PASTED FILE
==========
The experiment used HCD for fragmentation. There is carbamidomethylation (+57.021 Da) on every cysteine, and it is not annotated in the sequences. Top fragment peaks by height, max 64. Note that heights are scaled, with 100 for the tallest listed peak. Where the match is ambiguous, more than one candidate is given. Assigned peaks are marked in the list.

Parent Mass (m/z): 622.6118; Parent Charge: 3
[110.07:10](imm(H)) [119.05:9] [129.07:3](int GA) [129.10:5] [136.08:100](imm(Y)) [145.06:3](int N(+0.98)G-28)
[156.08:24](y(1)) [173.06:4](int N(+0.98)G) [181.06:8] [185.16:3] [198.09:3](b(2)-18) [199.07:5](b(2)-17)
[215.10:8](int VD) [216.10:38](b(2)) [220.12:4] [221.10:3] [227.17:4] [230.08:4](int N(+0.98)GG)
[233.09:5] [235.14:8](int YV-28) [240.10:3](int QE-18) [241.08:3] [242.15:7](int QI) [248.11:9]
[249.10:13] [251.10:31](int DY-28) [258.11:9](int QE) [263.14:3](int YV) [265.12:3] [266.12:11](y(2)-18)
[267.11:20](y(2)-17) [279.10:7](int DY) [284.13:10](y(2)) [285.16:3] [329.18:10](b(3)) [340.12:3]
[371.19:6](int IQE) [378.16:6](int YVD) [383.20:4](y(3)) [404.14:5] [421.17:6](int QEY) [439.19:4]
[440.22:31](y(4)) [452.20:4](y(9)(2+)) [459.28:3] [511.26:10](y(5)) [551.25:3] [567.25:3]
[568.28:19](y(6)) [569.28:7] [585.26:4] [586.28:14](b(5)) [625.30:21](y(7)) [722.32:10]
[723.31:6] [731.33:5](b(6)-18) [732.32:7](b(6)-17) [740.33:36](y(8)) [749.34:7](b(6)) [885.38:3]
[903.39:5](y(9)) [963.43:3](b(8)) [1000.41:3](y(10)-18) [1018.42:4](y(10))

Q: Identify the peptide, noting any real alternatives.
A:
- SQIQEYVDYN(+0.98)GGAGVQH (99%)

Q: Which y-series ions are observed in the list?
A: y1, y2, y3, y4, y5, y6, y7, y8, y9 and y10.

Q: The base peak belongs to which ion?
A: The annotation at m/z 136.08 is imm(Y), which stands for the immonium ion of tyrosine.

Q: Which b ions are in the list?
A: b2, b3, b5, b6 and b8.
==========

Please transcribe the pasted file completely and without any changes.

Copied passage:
The experiment used HCD for fragmentation. There is carbamidomethylation (+57.021 Da) on every cysteine, and it is not annotated in the sequences. Top fragment peaks by height, max 64. Note that heights are scaled, with 100 for the tallest listed peak. Where the match is ambiguous, more than one candidate is given. Assigned peaks are marked in the list.

Parent Mass (m/z): 622.6118; Parent Charge: 3
[110.07:10](imm(H)) [119.05:9] [129.07:3](int GA) [129.10:5] [136.08:100](imm(Y)) [145.06:3](int N(+0.98)G-28)
[156.08:24](y(1)) [173.06:4](int N(+0.98)G) [181.06:8] [185.16:3] [198.09:3](b(2)-18) [199.07:5](b(2)-17)
[215.10:8](int VD) [216.10:38](b(2)) [220.12:4] [221.10:3] [227.17:4] [230.08:4](int N(+0.98)GG)
[233.09:5] [235.14:8](int YV-28) [240.10:3](int QE-18) [241.08:3] [242.15:7](int QI) [248.11:9]
[249.10:13] [251.10:31](int DY-28) [258.11:9](int QE) [263.14:3](int YV) [265.12:3] [266.12:11](y(2)-18)
[267.11:20](y(2)-17) [279.10:7](int DY) [284.13:10](y(2)) [285.16:3] [329.18:10](b(3)) [340.12:3]
[371.19:6](int IQE) [378.16:6](int YVD) [383.20:4](y(3)) [404.14:5] [421.17:6](int QEY) [439.19:4]
[440.22:31](y(4)) [452.20:4](y(9)(2+)) [459.28:3] [511.26:10](y(5)) [551.25:3] [567.25:3]
[568.28:19](y(6)) [569.28:7] [585.26:4] [586.28:14](b(5)) [625.30:21](y(7)) [722.32:10]
[723.31:6] [731.33:5](b(6)-18) [732.32:7](b(6)-17) [740.33:36](y(8)) [749.34:7](b(6)) [885.38:3]
[903.39:5](y(9)) [963.43:3](b(8)) [1000.41:3](y(10)-18) [1018.42:4](y(10))

Q: Identify the peptide, noting any real alternatives.
A:
- SQIQEYVDYN(+0.98)GGAGVQH (99%)

Q: Which y-series ions are observed in the list?
A: y1, y2, y3, y4, y5, y6, y7, y8, y9 and y10.

Q: The base peak belongs to which ion?
A: The annotation at m/z 136.08 is imm(Y), which stands for the immonium ion of tyrosine.

Q: Which b ions are in the list?
A: b2, b3, b5, b6 and b8.